A syrinx has a couple of sonic advantages over a descended larynx. Because it’s located at the tracheal junction, it can (in some birds) produce more than one concurrent tone. The flexibility of the syrinx provides birds with a range of possible sounds we don’t come close to matching. Parrots and Myna Birds regularly mimic human speech, but we can’t very well mimic their calls. But maybe the most impressive advantage is sheer efficiency.
If you’ve ever tried to carry on a conversation or relate a story while biking or running uphill, you know how hard it can be to speak clearly while breathing heavily. We all take this for granted, but think about it for a moment: why should it be so hard? It’s just “talking”. You’re riding a bicycle uphill, burning maybe 300+ watts already. Why should the minimal effort of just making a little noise put you over the top?
Because speaking is wildly inefficient. The human larynx converts something like 3% of energy received into sound. With the avian syrinx, the figure is closer to 100%.
Side Note: This comparison isn’t quite fair, if only because avian lungs are way more efficient than ours as well. Human lungs- like those of all mammals- are a dead-end deal. Air goes in, fills up the bag, then goes back out the same way. No matter how fully we exhale, we always re-inhale some of the- now oxygen-poor- air that was in our lungs last breath around. Birds don’t have this problem, because their lungs are 1-way. Air enters at one end (bottom/rear) and exits the other (top/forward.) The whole avian respiration system is more complicated than this, with a number (usually 9) of strategically-positioned air sacs working in tandem with the lungs, but the short version is that no bird ever inhales its own “backwash.” This lung efficiency is doubly important for birds because not only do they breathe heavily while flying, but often do so at significant altitude.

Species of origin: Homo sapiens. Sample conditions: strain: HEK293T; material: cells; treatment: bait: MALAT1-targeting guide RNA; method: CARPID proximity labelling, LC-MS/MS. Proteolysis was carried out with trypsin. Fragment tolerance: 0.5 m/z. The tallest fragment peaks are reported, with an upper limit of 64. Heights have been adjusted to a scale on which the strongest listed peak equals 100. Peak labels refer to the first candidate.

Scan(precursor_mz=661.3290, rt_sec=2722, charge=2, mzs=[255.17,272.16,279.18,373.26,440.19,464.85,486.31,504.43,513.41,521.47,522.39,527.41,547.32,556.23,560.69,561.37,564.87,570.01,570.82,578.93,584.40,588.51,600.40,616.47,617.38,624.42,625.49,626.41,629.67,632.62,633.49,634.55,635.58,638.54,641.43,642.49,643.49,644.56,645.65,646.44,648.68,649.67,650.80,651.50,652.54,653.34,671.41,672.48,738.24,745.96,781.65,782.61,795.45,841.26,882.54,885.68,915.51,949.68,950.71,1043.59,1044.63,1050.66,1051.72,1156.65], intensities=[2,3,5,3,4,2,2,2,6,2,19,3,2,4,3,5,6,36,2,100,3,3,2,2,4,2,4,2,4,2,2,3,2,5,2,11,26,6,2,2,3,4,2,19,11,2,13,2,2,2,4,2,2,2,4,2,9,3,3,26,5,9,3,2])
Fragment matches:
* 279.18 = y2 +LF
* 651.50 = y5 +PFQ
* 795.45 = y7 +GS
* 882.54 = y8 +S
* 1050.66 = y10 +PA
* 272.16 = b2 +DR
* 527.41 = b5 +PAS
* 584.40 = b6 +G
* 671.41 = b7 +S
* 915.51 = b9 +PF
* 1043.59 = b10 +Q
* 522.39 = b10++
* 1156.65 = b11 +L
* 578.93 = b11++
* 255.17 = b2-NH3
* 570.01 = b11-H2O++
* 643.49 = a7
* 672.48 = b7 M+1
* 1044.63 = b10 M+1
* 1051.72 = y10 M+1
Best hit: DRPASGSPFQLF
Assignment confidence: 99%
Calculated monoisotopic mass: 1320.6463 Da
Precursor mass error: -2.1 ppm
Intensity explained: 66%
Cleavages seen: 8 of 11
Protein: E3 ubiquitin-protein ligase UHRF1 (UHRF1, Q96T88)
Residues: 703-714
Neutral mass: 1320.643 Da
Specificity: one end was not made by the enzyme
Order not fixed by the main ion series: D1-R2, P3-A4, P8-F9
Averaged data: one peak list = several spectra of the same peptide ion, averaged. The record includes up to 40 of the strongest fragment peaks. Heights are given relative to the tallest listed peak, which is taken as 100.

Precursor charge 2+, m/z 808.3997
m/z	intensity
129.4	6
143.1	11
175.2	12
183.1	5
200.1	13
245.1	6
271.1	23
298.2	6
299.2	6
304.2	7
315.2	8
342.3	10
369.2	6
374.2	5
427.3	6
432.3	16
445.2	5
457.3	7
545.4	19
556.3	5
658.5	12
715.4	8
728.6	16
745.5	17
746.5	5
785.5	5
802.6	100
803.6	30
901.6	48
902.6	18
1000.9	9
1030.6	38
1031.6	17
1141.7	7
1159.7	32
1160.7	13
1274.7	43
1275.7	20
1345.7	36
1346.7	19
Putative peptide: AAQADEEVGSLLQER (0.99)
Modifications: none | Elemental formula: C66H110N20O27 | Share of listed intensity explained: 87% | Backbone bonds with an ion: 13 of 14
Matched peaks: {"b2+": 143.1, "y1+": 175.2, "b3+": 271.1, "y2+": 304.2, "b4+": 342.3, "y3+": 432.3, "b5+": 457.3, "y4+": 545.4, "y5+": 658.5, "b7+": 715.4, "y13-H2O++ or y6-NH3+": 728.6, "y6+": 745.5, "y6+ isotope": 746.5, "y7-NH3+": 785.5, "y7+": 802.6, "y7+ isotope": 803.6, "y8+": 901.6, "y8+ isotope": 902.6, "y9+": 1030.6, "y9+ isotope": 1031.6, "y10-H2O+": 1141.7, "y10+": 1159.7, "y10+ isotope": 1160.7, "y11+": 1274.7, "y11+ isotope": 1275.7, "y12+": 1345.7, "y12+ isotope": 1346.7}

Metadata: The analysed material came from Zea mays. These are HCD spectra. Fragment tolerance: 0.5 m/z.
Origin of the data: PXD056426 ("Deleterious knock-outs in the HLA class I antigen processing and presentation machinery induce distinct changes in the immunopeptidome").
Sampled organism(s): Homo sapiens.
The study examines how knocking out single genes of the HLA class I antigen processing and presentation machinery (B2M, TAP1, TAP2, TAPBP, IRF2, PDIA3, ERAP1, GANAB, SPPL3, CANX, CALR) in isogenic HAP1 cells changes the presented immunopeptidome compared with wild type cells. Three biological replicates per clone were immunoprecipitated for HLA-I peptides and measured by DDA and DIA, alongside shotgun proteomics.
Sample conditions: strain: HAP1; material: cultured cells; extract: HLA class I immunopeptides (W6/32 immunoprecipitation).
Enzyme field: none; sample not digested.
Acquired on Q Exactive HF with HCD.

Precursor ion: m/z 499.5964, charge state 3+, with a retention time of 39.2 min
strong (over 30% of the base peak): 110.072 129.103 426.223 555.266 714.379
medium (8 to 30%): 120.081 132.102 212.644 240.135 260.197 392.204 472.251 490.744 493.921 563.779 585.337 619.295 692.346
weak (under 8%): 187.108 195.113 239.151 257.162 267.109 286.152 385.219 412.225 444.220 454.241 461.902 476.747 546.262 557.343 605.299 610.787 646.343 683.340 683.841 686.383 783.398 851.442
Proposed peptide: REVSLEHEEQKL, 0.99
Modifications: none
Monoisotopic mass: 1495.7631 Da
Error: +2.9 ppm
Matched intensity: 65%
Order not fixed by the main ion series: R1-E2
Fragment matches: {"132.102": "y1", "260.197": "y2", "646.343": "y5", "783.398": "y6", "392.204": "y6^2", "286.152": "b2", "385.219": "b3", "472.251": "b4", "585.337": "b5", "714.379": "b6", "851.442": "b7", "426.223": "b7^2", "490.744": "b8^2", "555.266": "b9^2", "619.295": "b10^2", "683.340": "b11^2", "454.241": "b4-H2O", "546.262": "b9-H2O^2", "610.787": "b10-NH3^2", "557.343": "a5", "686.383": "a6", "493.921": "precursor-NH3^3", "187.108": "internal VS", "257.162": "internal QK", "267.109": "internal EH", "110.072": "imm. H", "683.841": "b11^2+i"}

The title character of Don Giovanni is an incorrigible rascal and seducer, having wooed a couple of thousand women across Europe. Early on in the opera he murders the father of one of his targeted conquests. At the big finish, the grave-statue of the father comes to life and drags the unrepentant Don Giovanni down into the flames of Hell. I don’t believe in ghosts or animated statues or Hell, but it’s a fabulous ending.
Similarly, I don’t believe that a divine creator directed evolution, but the whole issue of song makes me think. At this point in the project, after learning what I have about birds, their incredible vision, remarkable brains, superior respiration and incredible voice-boxes, if I were a believer, I’d be getting suspicious that perhaps they- and not us- were her favored children.
Wow. That year went by quick. Hope it was a good one for you, and that this blog managed to enlighten, entertain or just help you kill some time now and then during its course. Happy New Year.